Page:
A number of social intervention programmes targeted at the most vulnerable groups in the municipality were implemented with funding from both the assembly and central government. The assembly in the period implemented social intervention programmes like the National Health Insurance Scheme, School Feeding, Capitation, Free School Uniforms and Exercise Books, Livelihood Empowerment Against Poverty (LEAP) and the Disability Fund. The successful implementation of these programmes have brought improvement in the living conditions of beneficiaries and are expected to make greater impact in the coming years.
National Health Insurance Scheme
Health insurance administration is still headquartered at the mother Assembly, the Abuakwa South Municipal Assembly. The figures in this section therefore represent both Abuakwa South and North municipalities. The active membership of Health Insurance Scheme at the close of 2016 stood at 52,637, a decrease below that of the previous year which recorded a total of 59,807 (42% males and 58% females). Females continued to dominate the membership list accounting for about 58% with males comprising 42%.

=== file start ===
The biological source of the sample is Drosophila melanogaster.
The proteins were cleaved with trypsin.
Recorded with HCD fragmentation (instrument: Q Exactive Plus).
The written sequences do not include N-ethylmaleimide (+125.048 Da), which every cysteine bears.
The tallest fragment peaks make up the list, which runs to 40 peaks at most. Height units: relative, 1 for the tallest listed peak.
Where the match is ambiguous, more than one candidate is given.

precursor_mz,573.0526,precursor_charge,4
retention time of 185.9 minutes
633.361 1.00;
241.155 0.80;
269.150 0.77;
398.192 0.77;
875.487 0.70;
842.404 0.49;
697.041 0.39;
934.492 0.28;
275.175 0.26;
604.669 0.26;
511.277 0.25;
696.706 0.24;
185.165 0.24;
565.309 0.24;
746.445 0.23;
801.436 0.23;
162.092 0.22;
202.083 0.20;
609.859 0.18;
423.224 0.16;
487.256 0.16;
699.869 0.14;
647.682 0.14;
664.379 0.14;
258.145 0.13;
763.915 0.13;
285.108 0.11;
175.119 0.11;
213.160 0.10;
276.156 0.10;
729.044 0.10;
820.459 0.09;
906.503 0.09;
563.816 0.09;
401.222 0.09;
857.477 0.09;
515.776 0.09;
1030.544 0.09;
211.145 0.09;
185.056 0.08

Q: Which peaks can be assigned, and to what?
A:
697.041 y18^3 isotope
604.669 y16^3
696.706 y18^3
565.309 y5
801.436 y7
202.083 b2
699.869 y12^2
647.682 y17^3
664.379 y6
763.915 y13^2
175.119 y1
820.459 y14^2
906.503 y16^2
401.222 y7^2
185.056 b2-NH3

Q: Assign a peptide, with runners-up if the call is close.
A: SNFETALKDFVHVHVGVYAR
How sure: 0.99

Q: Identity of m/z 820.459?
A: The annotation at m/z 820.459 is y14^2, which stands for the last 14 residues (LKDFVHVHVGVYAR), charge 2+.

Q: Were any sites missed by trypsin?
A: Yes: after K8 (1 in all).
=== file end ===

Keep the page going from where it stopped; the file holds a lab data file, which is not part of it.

The total persons exempted from payment of premium in 2016 stood at 63% as against 45% in 2015, in line with Government’s policy on promoting free access to health care for pregnant women, aged, children and indigents as shown in Tab. 1.45. In a related development, the MHIS within 2016 implemented the African Health Market for Equity (AHME) Project which seeks to integrate the poor and vulnerable unto the health insurance scheme. The project recorded a total of 18,387 people of which 1000 were issued with ID Cards to enable them access health services. A major challenge with the NHIS is the delay in payment for service providers as well as long waiting periods at service centers which need to be addressed going forward.
Date Created : 3/25/2019 3:59:19 AM